The optimal antenna separation is at the Bessel function’s first zero, J_{0}(2.40) = 0 at D = 0.38λ, which is often approximated to half a wavelength. Also note that correlation decreases with (and is better than) the square root of the separation D∕λ, since for large arguments J_{0}(x) ~ cos(x  π∕4).
Recall here that the autocorrelation function is related to power spectral density by Fourier transform. The spectral density of the Clarke faded signal is therefore the Fourier transform of the Bessel function seen above:
 (4.25) 
The value of decorrelation between paths lies in the diversity gain achieved when combining these paths. [76] mentions an often quoted result that correlation coefficient should be below 0.7 to achieve good diversity gain. [89] shows that 20λ horizontal separation (or 15λ vertical) leads to decorrelation greater than 0.7 for 93% of the measurements, and so recommends that as acceptable spacing between antennas (though it is much less for lower base station antenna heights as reported above). The paper goes on to estimate diversity gain as a function of correlation, for different diversity schemes:
 (4.26) 
where G is the diversity gain at 90% signal reliability (in dB), Δ is the mean signal level difference between paths, and ρ their crosscorrelation. Diversity gain varies with mean signal difference (the closer the signal levels, the better the diversity gain), crosscorrelation, and of course combining schemes.
Assume that a call is dropped if the power received by all base stations is below a minimal power P_{min} = 110dBm. Assume that the system initiates handoff when base station B_{1} power drops below P_{HO} = 108dBm. The time required to complete the handoff is Δt=4s.
Question: above what speed v_{max} of the mobile would the call be dropped?
line  Parameter name  value  unit  Comments 
a  eNB transmit power  17.4  dBm  per Resource block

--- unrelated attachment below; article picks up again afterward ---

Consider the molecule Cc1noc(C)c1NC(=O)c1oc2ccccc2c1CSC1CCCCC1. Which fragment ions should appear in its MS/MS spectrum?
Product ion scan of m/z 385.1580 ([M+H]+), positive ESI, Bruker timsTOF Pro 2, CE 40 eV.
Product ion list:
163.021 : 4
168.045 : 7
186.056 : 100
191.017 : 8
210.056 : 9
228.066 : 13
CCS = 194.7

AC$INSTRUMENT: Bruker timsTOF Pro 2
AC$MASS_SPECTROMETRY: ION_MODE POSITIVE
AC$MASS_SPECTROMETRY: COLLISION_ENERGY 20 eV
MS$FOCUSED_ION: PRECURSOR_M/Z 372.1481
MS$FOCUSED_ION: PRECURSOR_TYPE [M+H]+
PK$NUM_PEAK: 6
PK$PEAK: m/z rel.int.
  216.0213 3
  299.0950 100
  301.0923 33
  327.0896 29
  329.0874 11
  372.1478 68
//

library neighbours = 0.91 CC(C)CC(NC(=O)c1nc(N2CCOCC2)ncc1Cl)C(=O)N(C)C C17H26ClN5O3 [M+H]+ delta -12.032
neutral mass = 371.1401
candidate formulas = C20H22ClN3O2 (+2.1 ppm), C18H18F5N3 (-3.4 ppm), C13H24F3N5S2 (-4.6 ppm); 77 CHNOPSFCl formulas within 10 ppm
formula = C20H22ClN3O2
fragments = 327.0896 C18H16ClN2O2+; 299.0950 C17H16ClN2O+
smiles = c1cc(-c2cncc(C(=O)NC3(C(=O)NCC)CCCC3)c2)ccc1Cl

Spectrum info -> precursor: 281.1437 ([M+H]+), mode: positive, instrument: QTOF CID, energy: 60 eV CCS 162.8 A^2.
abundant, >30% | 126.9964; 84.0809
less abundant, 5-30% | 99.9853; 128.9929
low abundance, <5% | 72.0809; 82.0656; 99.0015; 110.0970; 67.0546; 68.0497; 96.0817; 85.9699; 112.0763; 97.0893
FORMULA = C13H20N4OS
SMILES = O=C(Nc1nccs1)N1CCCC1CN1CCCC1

b  eNB antenna gain  10.0  dBi 

c  EIRP  ?  dBm  per RB 
d  Body loss  0.0  dB 

e  UE antenna gain  0.0  dBi  For three sectors 
f  kT_{0}B  122.2  dBm  Noise floor per RB 
g  UE noise figure  8.0  dB  Total system NF 
h  Required SNR  21.0  dB  For 64QAM 
i  System sensitivity  ?  dBm  ? 
j  Shadow margin  8.0  dB  Increases edge coverage 
k  Interference margin  2.0  dB  Due to load 
l  Maximum path loss  ?  dB  ? 
When the elevation angle α changes, slant path attenuation varies since the thickness of the atmosphere traversed by the radio link increases. That slant path attenuation is usually approximated by the cosecant law:

(Values are not in dB in the above equation).
Let us consider a system like Globalstar, operating at 1.6GHz, with satellites 1400km above ground, and with a rotation period of approximately 2 hours. (Also remember the average earth radius is approximately 6350km).
 (4.27) 
Assume the following values:
What is the noise floor of that conventional cdmaOne base station?
 (4.28) 
Assume the same values as above, and:
What is the noise floor of that system with LNA?
Copyright ©2019 Thomas Schwengler. A significantly updated and completed 2019 Edition is available.